It's no coincidence that "Mad Men" premiered its new season last night — just days before ballots are shipped to Emmy voters to pick winners. TV networks like AMC often air new seasons of Emmy contenders at strategic times to boost award hopes.
Cable series can be more flexible about air dates than can broadcast channels, which usually conform to traditional launch times, such as September or January. But there are exceptions. NBC waited till May sweeps before airing the most recent season of "Friday Night Lights," which originally aired on DirecTV last fall. End of the Emmy eligibility period was May 31. Voting on nominations began June 4. Therefore, NBC gave "Friday Night Lights" perfect scheduling placement, and it paid off with two top nominations for the first time ever: bids for best lead actor and actress for Kyle Chandler and Connie Britton.
Such strategic Emmy scheduling dates back to "Sex and the City," which premiered on HBO on June 6, 1998. It wasn't eligible for awards that September, of course, but it was given high profile during voting season in order to position the show in the minds of TV academy members in the future. For the next few years, "Sex and the City" continued to air its newest season in June just as voters were casting ballots on the previous season. The strategy paid off with repeated nominations in top races, including a victory as best comedy series of 2001.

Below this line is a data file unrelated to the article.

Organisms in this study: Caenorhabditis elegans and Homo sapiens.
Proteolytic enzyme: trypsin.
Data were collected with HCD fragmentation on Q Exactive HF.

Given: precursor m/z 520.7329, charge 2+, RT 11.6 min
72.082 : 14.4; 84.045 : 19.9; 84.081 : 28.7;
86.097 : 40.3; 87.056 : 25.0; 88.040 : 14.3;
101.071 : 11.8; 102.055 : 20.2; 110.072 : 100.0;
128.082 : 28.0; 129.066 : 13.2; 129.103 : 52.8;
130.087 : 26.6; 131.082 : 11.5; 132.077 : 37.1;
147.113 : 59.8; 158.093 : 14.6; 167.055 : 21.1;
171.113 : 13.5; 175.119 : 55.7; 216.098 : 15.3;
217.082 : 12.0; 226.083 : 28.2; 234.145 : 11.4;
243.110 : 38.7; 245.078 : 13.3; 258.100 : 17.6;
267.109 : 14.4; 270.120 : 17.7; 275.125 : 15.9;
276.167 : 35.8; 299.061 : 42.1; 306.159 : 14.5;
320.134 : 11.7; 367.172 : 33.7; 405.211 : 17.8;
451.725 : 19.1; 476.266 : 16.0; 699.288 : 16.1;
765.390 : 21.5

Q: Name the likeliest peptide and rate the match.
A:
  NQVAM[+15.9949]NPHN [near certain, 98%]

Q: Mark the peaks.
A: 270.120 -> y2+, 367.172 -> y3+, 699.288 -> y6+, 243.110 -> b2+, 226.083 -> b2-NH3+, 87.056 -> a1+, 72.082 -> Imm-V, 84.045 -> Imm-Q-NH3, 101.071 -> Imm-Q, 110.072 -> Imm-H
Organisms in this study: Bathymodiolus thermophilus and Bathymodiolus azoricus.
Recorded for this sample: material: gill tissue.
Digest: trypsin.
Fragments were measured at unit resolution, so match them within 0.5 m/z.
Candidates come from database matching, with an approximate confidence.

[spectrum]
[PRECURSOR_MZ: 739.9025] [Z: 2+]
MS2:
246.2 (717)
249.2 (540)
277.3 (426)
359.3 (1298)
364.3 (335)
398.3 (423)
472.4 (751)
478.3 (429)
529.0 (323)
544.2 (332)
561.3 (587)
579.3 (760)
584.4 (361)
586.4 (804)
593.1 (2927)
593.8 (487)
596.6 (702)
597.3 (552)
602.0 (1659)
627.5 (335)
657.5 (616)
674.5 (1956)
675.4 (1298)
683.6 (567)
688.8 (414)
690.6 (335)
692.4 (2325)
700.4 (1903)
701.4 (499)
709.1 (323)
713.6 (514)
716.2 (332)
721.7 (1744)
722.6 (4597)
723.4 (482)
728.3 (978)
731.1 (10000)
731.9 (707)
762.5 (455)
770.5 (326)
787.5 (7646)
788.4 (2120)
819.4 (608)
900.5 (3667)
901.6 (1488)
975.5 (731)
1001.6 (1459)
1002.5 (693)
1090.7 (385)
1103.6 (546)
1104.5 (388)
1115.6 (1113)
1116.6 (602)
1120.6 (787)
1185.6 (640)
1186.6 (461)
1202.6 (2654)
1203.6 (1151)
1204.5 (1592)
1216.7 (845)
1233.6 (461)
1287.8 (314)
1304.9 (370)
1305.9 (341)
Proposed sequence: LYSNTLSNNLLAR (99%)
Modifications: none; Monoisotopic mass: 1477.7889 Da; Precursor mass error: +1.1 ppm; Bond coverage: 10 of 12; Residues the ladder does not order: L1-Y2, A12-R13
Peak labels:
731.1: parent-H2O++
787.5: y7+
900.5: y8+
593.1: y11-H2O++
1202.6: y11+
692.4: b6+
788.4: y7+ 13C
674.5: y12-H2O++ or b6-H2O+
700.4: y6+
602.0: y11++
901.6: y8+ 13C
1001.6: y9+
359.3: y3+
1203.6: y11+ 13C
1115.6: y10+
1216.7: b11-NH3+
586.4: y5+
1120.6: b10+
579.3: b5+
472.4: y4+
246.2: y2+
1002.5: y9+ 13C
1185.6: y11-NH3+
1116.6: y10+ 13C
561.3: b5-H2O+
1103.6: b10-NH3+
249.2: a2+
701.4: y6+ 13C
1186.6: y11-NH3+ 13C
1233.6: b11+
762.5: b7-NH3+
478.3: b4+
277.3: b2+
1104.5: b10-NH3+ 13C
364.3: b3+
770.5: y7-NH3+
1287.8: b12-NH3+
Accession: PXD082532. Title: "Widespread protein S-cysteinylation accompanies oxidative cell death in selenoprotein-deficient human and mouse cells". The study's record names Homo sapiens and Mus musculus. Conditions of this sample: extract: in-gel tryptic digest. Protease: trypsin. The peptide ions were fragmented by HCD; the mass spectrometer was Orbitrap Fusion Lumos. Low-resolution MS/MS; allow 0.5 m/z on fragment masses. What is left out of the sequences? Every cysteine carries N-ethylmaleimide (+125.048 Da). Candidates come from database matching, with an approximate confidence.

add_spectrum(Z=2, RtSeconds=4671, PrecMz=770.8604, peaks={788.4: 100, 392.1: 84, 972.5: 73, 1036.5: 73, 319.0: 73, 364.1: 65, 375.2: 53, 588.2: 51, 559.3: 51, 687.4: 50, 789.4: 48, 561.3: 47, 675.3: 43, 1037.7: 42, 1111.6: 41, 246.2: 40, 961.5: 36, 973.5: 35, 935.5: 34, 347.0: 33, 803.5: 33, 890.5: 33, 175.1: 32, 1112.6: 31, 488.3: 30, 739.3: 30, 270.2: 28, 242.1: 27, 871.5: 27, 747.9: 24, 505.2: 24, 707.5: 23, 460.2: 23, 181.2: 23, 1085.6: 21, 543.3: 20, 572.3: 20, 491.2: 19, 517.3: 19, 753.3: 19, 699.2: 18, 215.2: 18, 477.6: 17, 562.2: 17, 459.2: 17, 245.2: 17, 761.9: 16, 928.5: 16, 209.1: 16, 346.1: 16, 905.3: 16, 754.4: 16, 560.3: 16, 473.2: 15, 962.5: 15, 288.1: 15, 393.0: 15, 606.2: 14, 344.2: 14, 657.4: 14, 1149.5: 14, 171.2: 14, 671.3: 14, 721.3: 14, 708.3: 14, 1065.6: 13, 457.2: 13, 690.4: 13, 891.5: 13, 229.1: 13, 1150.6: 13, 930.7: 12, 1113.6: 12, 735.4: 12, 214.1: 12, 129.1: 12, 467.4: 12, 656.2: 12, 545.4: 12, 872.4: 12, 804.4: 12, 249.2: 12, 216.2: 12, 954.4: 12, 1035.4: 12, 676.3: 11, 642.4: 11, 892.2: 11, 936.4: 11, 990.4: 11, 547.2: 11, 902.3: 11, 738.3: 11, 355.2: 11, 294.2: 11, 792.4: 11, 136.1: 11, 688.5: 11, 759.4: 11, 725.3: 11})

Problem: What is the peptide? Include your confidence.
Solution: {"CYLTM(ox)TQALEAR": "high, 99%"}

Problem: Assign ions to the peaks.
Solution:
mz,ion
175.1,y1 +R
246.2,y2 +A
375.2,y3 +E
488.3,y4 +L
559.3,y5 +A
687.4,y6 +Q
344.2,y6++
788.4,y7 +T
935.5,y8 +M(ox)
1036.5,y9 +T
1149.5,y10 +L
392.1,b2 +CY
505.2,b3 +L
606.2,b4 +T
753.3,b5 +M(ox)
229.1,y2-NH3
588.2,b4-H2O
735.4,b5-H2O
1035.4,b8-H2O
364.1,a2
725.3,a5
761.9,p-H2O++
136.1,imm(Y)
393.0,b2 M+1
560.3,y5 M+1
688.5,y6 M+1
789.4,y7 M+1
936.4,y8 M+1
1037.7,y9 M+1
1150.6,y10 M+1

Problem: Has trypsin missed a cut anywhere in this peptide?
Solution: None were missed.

HBO employed similar scheduling strategies for "Six Feet Under" and "Entourage," which never won best series but nonetheless scored frequent top nominations. The notable exception to the HBO approach was "The Sopranos." Its first two seasons aired January to April in 1999 and 2000. Season 3 aired March 4 to May 20, 2001. Season 4 was telecast from Sept. 15 to Dec. 2, 2002. "The Sopranos" was consistently nominated for best drama series but lost its first four bouts to "The Practice" and "The West Wing." It wasn't until its fifth time up that "The Sopranos" finally won best drama series for the first time after episodes aired between March 7 and June 6, 2004.
Most recently, HBO pulled off the impossible by breaking the curse against vampire shows that once dogged "Buffy the Vampire Slayer," which never reaped a bid for best series despite constant cries from TV critics, industry leaders and fans. "True Blood" just nabbed a bid for best drama series after launching its third season on June 13 — just days after the start of nomination voting.
Friendly air dates may have helped "Weeds" to reap its first nomination as best comedy series last year — and unfriendly ones may have hurt it at the current derby. Last year "Weeds' " fifth season began perfectly with Emmy voting — early June — resulting in the Showtime series' first nomination for best series. However, this year the newest season won't air until Aug. 16. The last new episode of "Weeds" aired nearly a year ago — on Aug. 31. Did it fail to get nominated again this year because of the absence of new episodes between then and now?
Photos: "Mad Men" (AMC), "Sex and the City" (HBO), "True Blood" (HBO)